MINNEAPOLIS: Kenneth Washington was more than just the director of company development at the Guthrie Theater. To his coworkers, students and friends, he was like another father. For those lucky to know him, it was a somber Thanksgiving weekend with Washington’s passing on Nov. 26, following a battle with kidney disease. He was 68.
With his death, Washington leaves behind a mourning theatre family and many students who attribute their acting careers to him and his out-of-the-box teaching methods.
“I was 17 when I first met him at a scholarship competition in Florida, and Ken was one of the judges,” Broadway actor Santino Fontana told the Minneapolis Star-Tribune; Fontana played Prince Topher in Cinderella on Broadway last year and played Hamlet at the Guthrie. “I was set on going into music at the University of Michigan, and he told me, ‘I think you’re making a mistake.’ He guided me as my mentor, my friend, my role model ever since. He singlehandedly changed the direction of my life.”
A native of Arcadia, La., Washington entered the world of theatre while attending the University of Utah for a doctorate in dance. It was in Utah that he began molding young performers—a mission he continued at the Guthrie when he arrived in 1995 there with a reputation for his choreography and direction in resident theatres.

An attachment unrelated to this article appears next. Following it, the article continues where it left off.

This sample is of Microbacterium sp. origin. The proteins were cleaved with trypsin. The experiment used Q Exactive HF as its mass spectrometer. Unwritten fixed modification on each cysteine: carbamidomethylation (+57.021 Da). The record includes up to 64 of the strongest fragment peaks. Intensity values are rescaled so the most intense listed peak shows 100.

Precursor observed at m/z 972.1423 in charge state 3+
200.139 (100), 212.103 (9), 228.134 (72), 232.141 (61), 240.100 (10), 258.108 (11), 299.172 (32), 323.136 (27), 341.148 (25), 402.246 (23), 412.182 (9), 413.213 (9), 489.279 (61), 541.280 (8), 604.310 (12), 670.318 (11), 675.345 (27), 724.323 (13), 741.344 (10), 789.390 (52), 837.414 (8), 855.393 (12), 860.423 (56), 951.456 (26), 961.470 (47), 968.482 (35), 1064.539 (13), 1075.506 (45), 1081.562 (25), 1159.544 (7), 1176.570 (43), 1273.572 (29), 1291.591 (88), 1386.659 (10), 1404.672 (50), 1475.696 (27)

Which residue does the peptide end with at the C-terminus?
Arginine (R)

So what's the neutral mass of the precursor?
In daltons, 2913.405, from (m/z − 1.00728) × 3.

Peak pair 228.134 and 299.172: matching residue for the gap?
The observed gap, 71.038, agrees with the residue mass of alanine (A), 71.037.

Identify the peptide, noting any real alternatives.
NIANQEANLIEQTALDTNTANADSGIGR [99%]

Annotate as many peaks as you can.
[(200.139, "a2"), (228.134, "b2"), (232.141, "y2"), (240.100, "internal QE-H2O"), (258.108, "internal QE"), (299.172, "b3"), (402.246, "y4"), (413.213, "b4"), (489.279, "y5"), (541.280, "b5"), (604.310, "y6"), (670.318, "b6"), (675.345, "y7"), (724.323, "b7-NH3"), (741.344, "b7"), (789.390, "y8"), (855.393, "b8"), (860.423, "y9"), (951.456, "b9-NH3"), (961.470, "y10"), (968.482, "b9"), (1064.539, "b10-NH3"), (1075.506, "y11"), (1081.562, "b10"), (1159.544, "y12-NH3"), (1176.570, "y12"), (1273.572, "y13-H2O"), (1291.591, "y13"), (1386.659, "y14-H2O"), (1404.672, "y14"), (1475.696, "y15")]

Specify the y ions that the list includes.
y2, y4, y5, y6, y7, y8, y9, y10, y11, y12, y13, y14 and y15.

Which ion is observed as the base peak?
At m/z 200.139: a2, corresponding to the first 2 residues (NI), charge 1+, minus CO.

Soon after starting at the Guthrie, Washington established the theatre’s summer training program, which brings in a group of the best performing arts graduate student to the Twin Cities. He also took on a teaching position at the University of Minnesota, teaching the junior and senior BFA acting classes as a part of the partnership between the Guthrie and the university.
In the 19 years Washington was with the Guthrie, the theatre embraced him wholeheartedly. He was the quiet observer at the Guthrie who never said a harsh thing about anyone, and sometimes nothing at all—which could be mistaken for aloofness, said Joe Dowling, the Guthrie’s artistic director.
“When I met him the first time to talk about this new department we were creating around him, I outlined at great length what I thought it should be and Ken never said a single word,” Dowling told the Star-Tribune. “I thought I’d blown it, but I realized afterwards that Ken only spoke when he had something significant to say, and I grew to appreciate the fact that whenever Ken talked, you got a lot of jewels and very little dross.”